Tuesday, October 14, 2008

Beacon Street Girls: books to help teens lose weight

I'd love to see readers of this blog weigh in on this post by the usually savvy Tara Parker Pope in her Well blog at the New York Times. From the comments on the blog so far, most readers just ain't getting it. You can help. :-)


Anonymous said...

Mmm, Bacon Street.

... sorry, somebody had to say it.

Anonymous said...

Hi Harriet,

I just read your comment on the NY Times Wellness Blog, and thought it was very interesting. I agree with you that there is a huge danger in focusing children on their weight and "the dangers of obesity". But, I also wonder what types of things health educators CAN do to help young folks learn to embrace healthy lifestyles because of they will lead to improved well-being and health? I bet you have some thoughts about this. I'd love to hear them.

I am a motivational psychology researcher at the University of Michigan who focuses on how to help women make lasting behavioral changes within a culture that creates a very unhelpful and negative frame on these behaviors (because of the inherent focus on losing weight for self-objectifying reasons, etc.)

I'd enjoy being in contact with you and learning more about your perspective and work. I think we may share similar perspectives.

Michelle Segar, PhD, MPH
Institute for Research on Women and Gender

Founder, EssentialSteps

Anonymous said...

I'm not Harriet, but since you put this on a public blog...

Ms. Segar:

What type of lasting behavioral changes are you trying to help women make? I went to you website, and you seem to be targeting mid-life women who are wanting to lose weight. In my opinion that just feeds into the very "culture that creates a very unhelpful and negative frame on these behaviors" that you speak about in your response here.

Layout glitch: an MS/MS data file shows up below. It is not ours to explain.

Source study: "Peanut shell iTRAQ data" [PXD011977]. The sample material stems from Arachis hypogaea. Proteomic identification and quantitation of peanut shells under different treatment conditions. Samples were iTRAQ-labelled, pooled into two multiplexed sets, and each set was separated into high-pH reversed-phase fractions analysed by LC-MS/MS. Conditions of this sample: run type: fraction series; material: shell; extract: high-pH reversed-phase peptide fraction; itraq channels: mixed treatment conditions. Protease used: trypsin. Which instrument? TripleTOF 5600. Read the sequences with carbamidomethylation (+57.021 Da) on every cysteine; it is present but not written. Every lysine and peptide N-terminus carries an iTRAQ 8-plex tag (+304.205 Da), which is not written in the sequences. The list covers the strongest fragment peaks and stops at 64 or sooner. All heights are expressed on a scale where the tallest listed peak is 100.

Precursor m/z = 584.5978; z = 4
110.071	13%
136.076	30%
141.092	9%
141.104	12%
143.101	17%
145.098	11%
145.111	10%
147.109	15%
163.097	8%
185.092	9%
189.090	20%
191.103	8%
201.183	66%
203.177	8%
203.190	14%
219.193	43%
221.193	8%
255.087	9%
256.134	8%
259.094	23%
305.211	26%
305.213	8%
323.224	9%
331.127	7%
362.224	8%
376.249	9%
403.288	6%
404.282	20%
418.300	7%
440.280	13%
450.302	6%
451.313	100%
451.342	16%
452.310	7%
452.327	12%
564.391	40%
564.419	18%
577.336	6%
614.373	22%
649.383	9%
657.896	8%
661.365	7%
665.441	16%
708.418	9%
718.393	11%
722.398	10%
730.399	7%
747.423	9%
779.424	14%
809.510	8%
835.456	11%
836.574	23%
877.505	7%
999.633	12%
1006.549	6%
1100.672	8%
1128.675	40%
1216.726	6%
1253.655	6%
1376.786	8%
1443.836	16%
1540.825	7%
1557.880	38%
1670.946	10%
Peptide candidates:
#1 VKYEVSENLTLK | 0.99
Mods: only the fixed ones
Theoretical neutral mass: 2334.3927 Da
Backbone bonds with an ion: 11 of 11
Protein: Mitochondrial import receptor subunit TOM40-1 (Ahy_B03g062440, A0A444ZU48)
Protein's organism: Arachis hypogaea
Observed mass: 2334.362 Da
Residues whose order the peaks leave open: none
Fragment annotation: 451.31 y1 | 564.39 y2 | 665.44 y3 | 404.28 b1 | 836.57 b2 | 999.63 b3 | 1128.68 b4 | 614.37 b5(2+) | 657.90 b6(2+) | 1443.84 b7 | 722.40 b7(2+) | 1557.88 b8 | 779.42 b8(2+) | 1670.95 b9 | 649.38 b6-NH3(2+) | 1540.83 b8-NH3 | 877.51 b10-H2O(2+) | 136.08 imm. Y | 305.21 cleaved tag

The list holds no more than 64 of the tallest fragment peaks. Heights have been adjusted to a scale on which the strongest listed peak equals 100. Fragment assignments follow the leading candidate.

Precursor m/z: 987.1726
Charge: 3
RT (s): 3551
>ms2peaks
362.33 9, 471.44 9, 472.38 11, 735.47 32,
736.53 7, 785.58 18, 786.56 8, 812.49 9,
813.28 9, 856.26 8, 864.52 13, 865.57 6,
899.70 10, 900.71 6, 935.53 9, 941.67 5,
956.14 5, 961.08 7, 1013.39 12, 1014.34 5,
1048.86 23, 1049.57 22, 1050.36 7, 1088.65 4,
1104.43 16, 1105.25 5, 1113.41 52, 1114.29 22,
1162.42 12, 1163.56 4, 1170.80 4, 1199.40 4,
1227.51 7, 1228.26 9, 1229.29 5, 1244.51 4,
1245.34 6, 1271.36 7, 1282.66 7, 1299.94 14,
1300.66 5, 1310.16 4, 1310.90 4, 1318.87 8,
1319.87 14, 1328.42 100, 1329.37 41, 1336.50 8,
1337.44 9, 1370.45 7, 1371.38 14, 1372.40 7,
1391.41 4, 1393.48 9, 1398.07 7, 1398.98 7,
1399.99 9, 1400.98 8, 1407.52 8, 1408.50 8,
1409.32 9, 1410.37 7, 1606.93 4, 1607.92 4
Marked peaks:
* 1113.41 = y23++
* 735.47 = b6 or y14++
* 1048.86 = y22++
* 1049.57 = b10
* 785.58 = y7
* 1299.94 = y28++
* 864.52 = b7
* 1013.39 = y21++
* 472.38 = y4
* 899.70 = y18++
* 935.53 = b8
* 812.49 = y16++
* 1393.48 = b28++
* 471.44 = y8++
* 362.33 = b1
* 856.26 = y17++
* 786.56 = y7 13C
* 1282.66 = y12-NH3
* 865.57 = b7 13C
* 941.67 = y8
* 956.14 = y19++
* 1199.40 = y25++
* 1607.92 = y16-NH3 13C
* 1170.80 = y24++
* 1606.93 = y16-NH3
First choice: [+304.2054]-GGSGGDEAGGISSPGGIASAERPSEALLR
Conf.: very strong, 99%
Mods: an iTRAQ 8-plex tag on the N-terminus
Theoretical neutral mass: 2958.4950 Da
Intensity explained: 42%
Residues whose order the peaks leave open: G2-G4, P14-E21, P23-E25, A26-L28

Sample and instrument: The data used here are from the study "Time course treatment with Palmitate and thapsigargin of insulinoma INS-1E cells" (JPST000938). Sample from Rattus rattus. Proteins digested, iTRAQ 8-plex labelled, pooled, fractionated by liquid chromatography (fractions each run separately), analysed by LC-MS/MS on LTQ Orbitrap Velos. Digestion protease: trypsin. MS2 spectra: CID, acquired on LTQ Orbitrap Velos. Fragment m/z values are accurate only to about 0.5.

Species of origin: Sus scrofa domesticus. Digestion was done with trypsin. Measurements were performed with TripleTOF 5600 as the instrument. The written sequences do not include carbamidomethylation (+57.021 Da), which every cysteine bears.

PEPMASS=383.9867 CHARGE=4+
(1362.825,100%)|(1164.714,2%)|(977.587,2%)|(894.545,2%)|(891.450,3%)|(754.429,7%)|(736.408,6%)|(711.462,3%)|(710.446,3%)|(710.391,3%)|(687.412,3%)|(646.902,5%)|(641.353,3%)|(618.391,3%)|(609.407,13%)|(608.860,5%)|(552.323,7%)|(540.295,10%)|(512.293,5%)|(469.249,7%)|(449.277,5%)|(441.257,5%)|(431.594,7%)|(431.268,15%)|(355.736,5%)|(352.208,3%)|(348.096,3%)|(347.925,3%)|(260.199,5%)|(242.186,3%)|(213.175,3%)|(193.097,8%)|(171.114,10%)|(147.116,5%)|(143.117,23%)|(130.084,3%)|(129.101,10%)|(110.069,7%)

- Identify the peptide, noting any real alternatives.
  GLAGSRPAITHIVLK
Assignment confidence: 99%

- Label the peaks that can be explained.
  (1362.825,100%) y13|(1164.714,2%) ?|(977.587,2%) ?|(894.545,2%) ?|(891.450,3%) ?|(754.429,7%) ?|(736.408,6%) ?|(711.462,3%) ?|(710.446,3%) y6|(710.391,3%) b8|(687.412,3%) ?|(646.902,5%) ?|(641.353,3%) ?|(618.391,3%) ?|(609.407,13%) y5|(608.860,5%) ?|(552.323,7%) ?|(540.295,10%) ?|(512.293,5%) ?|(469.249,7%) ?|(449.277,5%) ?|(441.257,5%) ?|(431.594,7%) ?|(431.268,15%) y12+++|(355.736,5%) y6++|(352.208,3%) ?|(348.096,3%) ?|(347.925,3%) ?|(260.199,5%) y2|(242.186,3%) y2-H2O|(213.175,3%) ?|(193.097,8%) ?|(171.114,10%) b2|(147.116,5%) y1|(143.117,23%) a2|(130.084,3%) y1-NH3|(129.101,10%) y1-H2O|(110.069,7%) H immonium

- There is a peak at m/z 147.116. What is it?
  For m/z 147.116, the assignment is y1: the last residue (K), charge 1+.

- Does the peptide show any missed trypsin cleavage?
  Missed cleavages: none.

While you can wrap it in all the sweet sounding words you want (lose weight for your health, so you can feel better about yourself) it comes down to making false assumptions. The first assumption is that fat=unhealthy. It does not.

The second assumption is that nobody can feel good about themselves if they are fat. I assure you, they can.

If you really want to help women make lasting behavioral changes, why not work with them towards building real self esteem that isn't predicated on what their bodies look like, or what the culture around them dictates as being acceptable?

And just so you know, I am not associated with this blog except as a reader. The views I've just expressed are my own, and not necessarily anybody else's, especically not this blog owner's.

Anonymous said...

Dear Ms. Seagar,

I am also not Harriet (and obviously cannot speak for her), however, this is a topic I deeply care mainly because of personal experience.

I have been the target of "positive advice" concerning my weight all my life. In my eyes this advice from well-meaning doctors, parents, teachers, and later friends and colleagues has been a major contributing factor to my almost life-long struggle for a positive body image, as well as to some rather disordered food and exercise related behaviors. I have learned from an early age on that a) it is wrong to follow internal body signals of hunger and satiety b) my body is faulty and needs to be changed by force. As a result I became first a binge eater, eating secretly and ashamed of myself because I did not dare to eat in public and then a chronic dieter. I have stayed in that cycle ever since, despite a now several-year-long effort to break it.